There are about 25 restaurants and bars that sell booze within close proximity of the stadium, in Stadium Village and Dinkytown (named thus by Bob Dylan, it is said). Many of these establishments have applied for and received “expansion permits” which allows them to construct, and sell booze in, temporary outdoor structures such as circus tents. In the parking lots. Where now there will be no room for the cars of those of the 60,000 people coming to get to the game.

(Yes, yes, there is a light rail leading right to the stadium from the surrounding areas …. which will be built some time over the next five years or so. Doh.)

By the way, I should mention that the city has not finished digging out from the last big storm, so there is still parking on only one side off the street. Under these conditions, after work hours, many of the ramps (that’s what we Minnesotans call a “parking lot”) are used by locals to get their cars off the roads. The roofs of the ramps have reduced spaces because they are piled with snow, and the open air parking lots are also reduced in size because of the snow. So, no, we really can’t handle this influx of Vikings fans on this side of town at all. Not at all. It will be pandemonium.

So, 60,000 Vikings fans milling around Stadium village on a pub crawl, getting drunker and drunker, with groups of five to ten individuals trading off on keeping a place in line wile the others drink … oh man, I can see it now. Pandemonium. Lots of it.

But wait, there’s more.

As I mentioned, TCF Bank Stadium was not built for winter use. It has natural turf. This is Minnesota and the ambient temperature has hovered between about -10 and +14 F over the last week or so. Do the math. The surface of the stadium is frozen solid.

Chris Kluwe is our punter. Excellent punter. Someday they will name a stadium after him. CK Bank Stadium. Anyway, Kluwe tweets, and when he was inspecting the stadium earlier today, he tweeted thusly (remember to read from the bottom to the top for full effect):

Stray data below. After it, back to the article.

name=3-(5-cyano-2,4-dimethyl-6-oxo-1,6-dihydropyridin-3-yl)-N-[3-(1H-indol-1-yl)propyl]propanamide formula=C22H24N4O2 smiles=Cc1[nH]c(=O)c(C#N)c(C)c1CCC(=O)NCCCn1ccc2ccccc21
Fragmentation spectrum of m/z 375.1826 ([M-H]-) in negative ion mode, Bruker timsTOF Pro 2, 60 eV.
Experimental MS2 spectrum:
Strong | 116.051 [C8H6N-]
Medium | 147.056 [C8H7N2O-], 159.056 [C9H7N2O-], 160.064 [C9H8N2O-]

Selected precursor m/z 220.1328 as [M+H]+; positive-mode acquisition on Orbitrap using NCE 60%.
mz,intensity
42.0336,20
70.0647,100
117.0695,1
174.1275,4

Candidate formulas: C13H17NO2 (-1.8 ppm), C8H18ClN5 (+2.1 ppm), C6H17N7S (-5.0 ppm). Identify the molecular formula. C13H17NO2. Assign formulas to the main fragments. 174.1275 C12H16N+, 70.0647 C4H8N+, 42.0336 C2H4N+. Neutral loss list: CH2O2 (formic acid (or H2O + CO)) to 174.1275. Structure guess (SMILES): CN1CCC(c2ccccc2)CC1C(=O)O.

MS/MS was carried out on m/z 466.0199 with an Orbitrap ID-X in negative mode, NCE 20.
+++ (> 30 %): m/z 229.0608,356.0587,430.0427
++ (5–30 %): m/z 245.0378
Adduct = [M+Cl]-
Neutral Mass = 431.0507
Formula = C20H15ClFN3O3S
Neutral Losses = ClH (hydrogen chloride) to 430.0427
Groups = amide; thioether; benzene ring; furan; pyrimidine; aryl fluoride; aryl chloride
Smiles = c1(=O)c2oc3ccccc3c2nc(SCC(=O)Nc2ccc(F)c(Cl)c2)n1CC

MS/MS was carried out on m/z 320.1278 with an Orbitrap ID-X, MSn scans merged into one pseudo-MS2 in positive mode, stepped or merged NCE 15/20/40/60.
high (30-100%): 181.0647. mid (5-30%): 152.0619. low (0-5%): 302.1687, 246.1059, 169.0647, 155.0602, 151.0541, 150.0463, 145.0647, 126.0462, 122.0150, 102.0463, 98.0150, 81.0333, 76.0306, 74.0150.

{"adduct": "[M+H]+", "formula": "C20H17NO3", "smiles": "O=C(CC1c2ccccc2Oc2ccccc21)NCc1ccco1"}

Huh. The people organizing this day of pandemonium claim that everything will be fine, but I’m not sure how that’s going to work. As Kluwe points out, if tomorrow’s blizzard (yes, we are expecting a blizzard to be raging during this whole time with the 60,000 angry drunk Vikings fans with no place to park) drops enough snow, that may soften the field up a bit.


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19 thoughts on “Pandemonium Looms in Minneapolis

  1. What they should do is pour alcohol on the field to act as antifreeze. Doing a few calculations, 20% alcohol by weight has a freezing point of ~ -11C or ~ 12F.

    The soil has ~20% moisture in it, so to antifreeze the top foot of soil would take about (0.2)*(0.25)*60lb/ft3 * 400ft *100ft = 120,000 pounds or about 20,000 gallons.

    You could use fuel grade ethanol which should be readily available. At gasoline-type prices that is less than $100k.

    The temperature is cold enough that the vapor pressure would be so low it would not present a health or combustion hazard.

    They should do it right away because the alcohol will melt the ice in the soil which will lower the temperature.

    They should probably dilute it first. spread it on the field and let it soak in, then cover the field to try and warm it up.

    By spring bacteria in the soil will metabolize it.

    You could use acetone too.

  2. But wait, there’s even more. The U is still in session. Monday is the 4th day of final exam week and there will be thousands of U of M students taking their exams tomorrow, including many in the evening starting at 6:30 (one hour before kickoff). Lots of these students commute to campus.